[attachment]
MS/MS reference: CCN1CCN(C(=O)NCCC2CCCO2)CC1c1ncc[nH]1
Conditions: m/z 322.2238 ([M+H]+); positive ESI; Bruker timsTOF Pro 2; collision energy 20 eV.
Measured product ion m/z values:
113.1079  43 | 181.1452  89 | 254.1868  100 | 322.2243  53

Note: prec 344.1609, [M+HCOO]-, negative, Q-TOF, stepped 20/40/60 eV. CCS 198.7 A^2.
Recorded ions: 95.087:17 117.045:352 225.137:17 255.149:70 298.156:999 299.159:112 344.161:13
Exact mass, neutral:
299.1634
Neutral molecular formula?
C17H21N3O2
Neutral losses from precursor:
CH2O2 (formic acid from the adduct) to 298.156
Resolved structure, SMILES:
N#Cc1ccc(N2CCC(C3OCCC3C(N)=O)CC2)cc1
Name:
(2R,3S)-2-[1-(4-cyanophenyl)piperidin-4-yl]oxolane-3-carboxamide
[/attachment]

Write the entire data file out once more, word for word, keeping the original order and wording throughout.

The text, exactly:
MS/MS reference: CCN1CCN(C(=O)NCCC2CCCO2)CC1c1ncc[nH]1
Conditions: m/z 322.2238 ([M+H]+); positive ESI; Bruker timsTOF Pro 2; collision energy 20 eV.
Measured product ion m/z values:
113.1079  43 | 181.1452  89 | 254.1868  100 | 322.2243  53

Note: prec 344.1609, [M+HCOO]-, negative, Q-TOF, stepped 20/40/60 eV. CCS 198.7 A^2.
Recorded ions: 95.087:17 117.045:352 225.137:17 255.149:70 298.156:999 299.159:112 344.161:13
Exact mass, neutral:
299.1634
Neutral molecular formula?
C17H21N3O2
Neutral losses from precursor:
CH2O2 (formic acid from the adduct) to 298.156
Resolved structure, SMILES:
N#Cc1ccc(N2CCC(C3OCCC3C(N)=O)CC2)cc1
Name:
(2R,3S)-2-[1-(4-cyanophenyl)piperidin-4-yl]oxolane-3-carboxamide